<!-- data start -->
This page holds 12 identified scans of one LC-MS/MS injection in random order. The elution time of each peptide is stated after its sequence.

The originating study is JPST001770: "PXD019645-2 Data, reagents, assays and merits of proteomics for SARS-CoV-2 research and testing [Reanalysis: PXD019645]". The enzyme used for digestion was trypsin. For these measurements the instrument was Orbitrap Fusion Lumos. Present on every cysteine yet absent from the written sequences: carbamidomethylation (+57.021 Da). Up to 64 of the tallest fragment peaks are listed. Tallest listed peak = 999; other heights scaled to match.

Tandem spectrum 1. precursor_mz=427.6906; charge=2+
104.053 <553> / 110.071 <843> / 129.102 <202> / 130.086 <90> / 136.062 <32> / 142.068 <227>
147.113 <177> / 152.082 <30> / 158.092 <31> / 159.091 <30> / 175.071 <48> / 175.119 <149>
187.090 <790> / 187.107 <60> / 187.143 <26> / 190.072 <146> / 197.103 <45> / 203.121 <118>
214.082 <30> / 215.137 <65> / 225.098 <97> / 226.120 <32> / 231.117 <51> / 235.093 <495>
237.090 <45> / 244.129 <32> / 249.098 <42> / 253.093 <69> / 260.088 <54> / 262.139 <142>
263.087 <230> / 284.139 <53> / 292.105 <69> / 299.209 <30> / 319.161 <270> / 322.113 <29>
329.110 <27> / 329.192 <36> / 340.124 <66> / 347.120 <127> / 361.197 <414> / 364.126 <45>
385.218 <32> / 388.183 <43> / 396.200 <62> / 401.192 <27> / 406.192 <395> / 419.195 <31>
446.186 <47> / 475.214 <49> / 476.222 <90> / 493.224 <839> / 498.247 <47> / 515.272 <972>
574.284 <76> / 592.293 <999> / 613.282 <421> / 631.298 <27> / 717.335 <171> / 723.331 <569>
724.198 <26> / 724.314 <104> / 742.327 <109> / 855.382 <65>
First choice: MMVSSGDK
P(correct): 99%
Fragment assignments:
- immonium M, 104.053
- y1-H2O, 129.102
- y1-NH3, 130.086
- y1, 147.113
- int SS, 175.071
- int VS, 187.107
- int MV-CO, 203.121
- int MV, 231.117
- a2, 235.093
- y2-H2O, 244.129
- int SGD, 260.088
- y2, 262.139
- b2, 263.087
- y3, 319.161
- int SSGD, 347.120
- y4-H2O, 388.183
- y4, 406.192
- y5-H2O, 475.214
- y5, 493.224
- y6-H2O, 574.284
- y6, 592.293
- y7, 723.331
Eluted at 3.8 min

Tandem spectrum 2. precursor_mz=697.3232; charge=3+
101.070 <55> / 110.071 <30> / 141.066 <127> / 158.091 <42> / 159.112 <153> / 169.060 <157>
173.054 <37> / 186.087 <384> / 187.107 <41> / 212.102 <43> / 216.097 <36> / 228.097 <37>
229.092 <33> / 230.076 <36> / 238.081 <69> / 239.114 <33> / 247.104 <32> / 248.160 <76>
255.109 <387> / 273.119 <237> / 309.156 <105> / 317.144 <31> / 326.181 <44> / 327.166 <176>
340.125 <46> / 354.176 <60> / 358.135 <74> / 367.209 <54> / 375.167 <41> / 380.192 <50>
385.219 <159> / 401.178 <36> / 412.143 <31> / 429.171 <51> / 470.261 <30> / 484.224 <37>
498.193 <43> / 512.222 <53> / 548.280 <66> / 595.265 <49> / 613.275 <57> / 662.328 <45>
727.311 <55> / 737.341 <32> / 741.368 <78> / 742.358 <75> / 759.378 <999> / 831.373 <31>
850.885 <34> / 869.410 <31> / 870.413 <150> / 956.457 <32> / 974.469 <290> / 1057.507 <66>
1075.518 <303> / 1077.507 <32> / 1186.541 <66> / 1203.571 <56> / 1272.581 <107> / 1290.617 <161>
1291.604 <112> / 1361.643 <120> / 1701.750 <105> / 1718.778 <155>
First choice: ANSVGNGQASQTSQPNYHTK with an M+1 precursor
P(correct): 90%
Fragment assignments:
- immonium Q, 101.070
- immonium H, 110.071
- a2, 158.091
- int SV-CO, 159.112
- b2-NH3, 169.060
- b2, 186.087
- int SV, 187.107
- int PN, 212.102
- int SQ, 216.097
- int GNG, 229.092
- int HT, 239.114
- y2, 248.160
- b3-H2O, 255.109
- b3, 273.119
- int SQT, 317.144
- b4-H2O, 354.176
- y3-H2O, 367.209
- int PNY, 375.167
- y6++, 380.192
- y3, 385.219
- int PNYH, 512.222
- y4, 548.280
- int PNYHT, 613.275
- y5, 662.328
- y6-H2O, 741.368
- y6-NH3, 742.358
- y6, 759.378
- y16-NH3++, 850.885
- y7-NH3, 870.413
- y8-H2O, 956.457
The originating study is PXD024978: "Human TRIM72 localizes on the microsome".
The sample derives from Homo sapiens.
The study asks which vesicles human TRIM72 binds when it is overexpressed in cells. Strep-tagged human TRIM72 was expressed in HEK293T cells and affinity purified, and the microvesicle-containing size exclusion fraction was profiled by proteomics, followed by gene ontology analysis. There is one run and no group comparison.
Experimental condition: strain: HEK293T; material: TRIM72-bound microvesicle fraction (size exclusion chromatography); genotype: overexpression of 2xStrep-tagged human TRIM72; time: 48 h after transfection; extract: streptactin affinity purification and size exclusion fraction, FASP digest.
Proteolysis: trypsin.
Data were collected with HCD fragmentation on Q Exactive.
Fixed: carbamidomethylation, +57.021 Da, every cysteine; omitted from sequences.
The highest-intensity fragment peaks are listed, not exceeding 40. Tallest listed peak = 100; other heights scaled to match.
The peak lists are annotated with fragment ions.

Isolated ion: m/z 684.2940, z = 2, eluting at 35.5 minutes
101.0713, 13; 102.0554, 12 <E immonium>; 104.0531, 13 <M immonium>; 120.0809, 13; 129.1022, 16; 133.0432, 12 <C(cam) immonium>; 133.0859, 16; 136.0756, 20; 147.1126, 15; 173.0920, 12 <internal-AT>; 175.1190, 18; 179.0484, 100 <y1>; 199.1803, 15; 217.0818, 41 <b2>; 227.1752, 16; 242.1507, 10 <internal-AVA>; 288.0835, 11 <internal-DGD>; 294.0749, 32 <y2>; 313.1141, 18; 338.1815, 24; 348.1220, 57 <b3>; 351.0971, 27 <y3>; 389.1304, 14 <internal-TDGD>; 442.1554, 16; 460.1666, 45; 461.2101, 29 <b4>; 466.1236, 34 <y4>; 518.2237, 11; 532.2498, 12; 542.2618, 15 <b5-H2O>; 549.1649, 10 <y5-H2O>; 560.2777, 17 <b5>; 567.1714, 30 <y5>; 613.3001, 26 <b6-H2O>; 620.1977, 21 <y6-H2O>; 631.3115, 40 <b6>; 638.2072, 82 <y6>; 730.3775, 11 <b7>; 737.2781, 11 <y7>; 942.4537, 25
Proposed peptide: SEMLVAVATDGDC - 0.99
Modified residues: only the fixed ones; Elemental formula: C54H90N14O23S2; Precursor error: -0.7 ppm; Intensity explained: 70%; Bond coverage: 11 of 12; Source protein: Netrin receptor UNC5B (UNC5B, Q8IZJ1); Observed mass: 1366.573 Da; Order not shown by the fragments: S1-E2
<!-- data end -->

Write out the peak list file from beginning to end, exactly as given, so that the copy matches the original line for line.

This page holds 12 identified scans of one LC-MS/MS injection in random order. The elution time of each peptide is stated after its sequence.

The originating study is JPST001770: "PXD019645-2 Data, reagents, assays and merits of proteomics for SARS-CoV-2 research and testing [Reanalysis: PXD019645]". The enzyme used for digestion was trypsin. For these measurements the instrument was Orbitrap Fusion Lumos. Present on every cysteine yet absent from the written sequences: carbamidomethylation (+57.021 Da). Up to 64 of the tallest fragment peaks are listed. Tallest listed peak = 999; other heights scaled to match.

Tandem spectrum 1. precursor_mz=427.6906; charge=2+
104.053 <553> / 110.071 <843> / 129.102 <202> / 130.086 <90> / 136.062 <32> / 142.068 <227>
147.113 <177> / 152.082 <30> / 158.092 <31> / 159.091 <30> / 175.071 <48> / 175.119 <149>
187.090 <790> / 187.107 <60> / 187.143 <26> / 190.072 <146> / 197.103 <45> / 203.121 <118>
214.082 <30> / 215.137 <65> / 225.098 <97> / 226.120 <32> / 231.117 <51> / 235.093 <495>
237.090 <45> / 244.129 <32> / 249.098 <42> / 253.093 <69> / 260.088 <54> / 262.139 <142>
263.087 <230> / 284.139 <53> / 292.105 <69> / 299.209 <30> / 319.161 <270> / 322.113 <29>
329.110 <27> / 329.192 <36> / 340.124 <66> / 347.120 <127> / 361.197 <414> / 364.126 <45>
385.218 <32> / 388.183 <43> / 396.200 <62> / 401.192 <27> / 406.192 <395> / 419.195 <31>
446.186 <47> / 475.214 <49> / 476.222 <90> / 493.224 <839> / 498.247 <47> / 515.272 <972>
574.284 <76> / 592.293 <999> / 613.282 <421> / 631.298 <27> / 717.335 <171> / 723.331 <569>
724.198 <26> / 724.314 <104> / 742.327 <109> / 855.382 <65>
First choice: MMVSSGDK
P(correct): 99%
Fragment assignments:
- immonium M, 104.053
- y1-H2O, 129.102
- y1-NH3, 130.086
- y1, 147.113
- int SS, 175.071
- int VS, 187.107
- int MV-CO, 203.121
- int MV, 231.117
- a2, 235.093
- y2-H2O, 244.129
- int SGD, 260.088
- y2, 262.139
- b2, 263.087
- y3, 319.161
- int SSGD, 347.120
- y4-H2O, 388.183
- y4, 406.192
- y5-H2O, 475.214
- y5, 493.224
- y6-H2O, 574.284
- y6, 592.293
- y7, 723.331
Eluted at 3.8 min

Tandem spectrum 2. precursor_mz=697.3232; charge=3+
101.070 <55> / 110.071 <30> / 141.066 <127> / 158.091 <42> / 159.112 <153> / 169.060 <157>
173.054 <37> / 186.087 <384> / 187.107 <41> / 212.102 <43> / 216.097 <36> / 228.097 <37>
229.092 <33> / 230.076 <36> / 238.081 <69> / 239.114 <33> / 247.104 <32> / 248.160 <76>
255.109 <387> / 273.119 <237> / 309.156 <105> / 317.144 <31> / 326.181 <44> / 327.166 <176>
340.125 <46> / 354.176 <60> / 358.135 <74> / 367.209 <54> / 375.167 <41> / 380.192 <50>
385.219 <159> / 401.178 <36> / 412.143 <31> / 429.171 <51> / 470.261 <30> / 484.224 <37>
498.193 <43> / 512.222 <53> / 548.280 <66> / 595.265 <49> / 613.275 <57> / 662.328 <45>
727.311 <55> / 737.341 <32> / 741.368 <78> / 742.358 <75> / 759.378 <999> / 831.373 <31>
850.885 <34> / 869.410 <31> / 870.413 <150> / 956.457 <32> / 974.469 <290> / 1057.507 <66>
1075.518 <303> / 1077.507 <32> / 1186.541 <66> / 1203.571 <56> / 1272.581 <107> / 1290.617 <161>
1291.604 <112> / 1361.643 <120> / 1701.750 <105> / 1718.778 <155>
First choice: ANSVGNGQASQTSQPNYHTK with an M+1 precursor
P(correct): 90%
Fragment assignments:
- immonium Q, 101.070
- immonium H, 110.071
- a2, 158.091
- int SV-CO, 159.112
- b2-NH3, 169.060
- b2, 186.087
- int SV, 187.107
- int PN, 212.102
- int SQ, 216.097
- int GNG, 229.092
- int HT, 239.114
- y2, 248.160
- b3-H2O, 255.109
- b3, 273.119
- int SQT, 317.144
- b4-H2O, 354.176
- y3-H2O, 367.209
- int PNY, 375.167
- y6++, 380.192
- y3, 385.219
- int PNYH, 512.222
- y4, 548.280
- int PNYHT, 613.275
- y5, 662.328
- y6-H2O, 741.368
- y6-NH3, 742.358
- y6, 759.378
- y16-NH3++, 850.885
- y7-NH3, 870.413
- y8-H2O, 956.457
The originating study is PXD024978: "Human TRIM72 localizes on the microsome".
The sample derives from Homo sapiens.
The study asks which vesicles human TRIM72 binds when it is overexpressed in cells. Strep-tagged human TRIM72 was expressed in HEK293T cells and affinity purified, and the microvesicle-containing size exclusion fraction was profiled by proteomics, followed by gene ontology analysis. There is one run and no group comparison.
Experimental condition: strain: HEK293T; material: TRIM72-bound microvesicle fraction (size exclusion chromatography); genotype: overexpression of 2xStrep-tagged human TRIM72; time: 48 h after transfection; extract: streptactin affinity purification and size exclusion fraction, FASP digest.
Proteolysis: trypsin.
Data were collected with HCD fragmentation on Q Exactive.
Fixed: carbamidomethylation, +57.021 Da, every cysteine; omitted from sequences.
The highest-intensity fragment peaks are listed, not exceeding 40. Tallest listed peak = 100; other heights scaled to match.
The peak lists are annotated with fragment ions.

Isolated ion: m/z 684.2940, z = 2, eluting at 35.5 minutes
101.0713, 13; 102.0554, 12 <E immonium>; 104.0531, 13 <M immonium>; 120.0809, 13; 129.1022, 16; 133.0432, 12 <C(cam) immonium>; 133.0859, 16; 136.0756, 20; 147.1126, 15; 173.0920, 12 <internal-AT>; 175.1190, 18; 179.0484, 100 <y1>; 199.1803, 15; 217.0818, 41 <b2>; 227.1752, 16; 242.1507, 10 <internal-AVA>; 288.0835, 11 <internal-DGD>; 294.0749, 32 <y2>; 313.1141, 18; 338.1815, 24; 348.1220, 57 <b3>; 351.0971, 27 <y3>; 389.1304, 14 <internal-TDGD>; 442.1554, 16; 460.1666, 45; 461.2101, 29 <b4>; 466.1236, 34 <y4>; 518.2237, 11; 532.2498, 12; 542.2618, 15 <b5-H2O>; 549.1649, 10 <y5-H2O>; 560.2777, 17 <b5>; 567.1714, 30 <y5>; 613.3001, 26 <b6-H2O>; 620.1977, 21 <y6-H2O>; 631.3115, 40 <b6>; 638.2072, 82 <y6>; 730.3775, 11 <b7>; 737.2781, 11 <y7>; 942.4537, 25
Proposed peptide: SEMLVAVATDGDC - 0.99
Modified residues: only the fixed ones; Elemental formula: C54H90N14O23S2; Precursor error: -0.7 ppm; Intensity explained: 70%; Bond coverage: 11 of 12; Source protein: Netrin receptor UNC5B (UNC5B, Q8IZJ1); Observed mass: 1366.573 Da; Order not shown by the fragments: S1-E2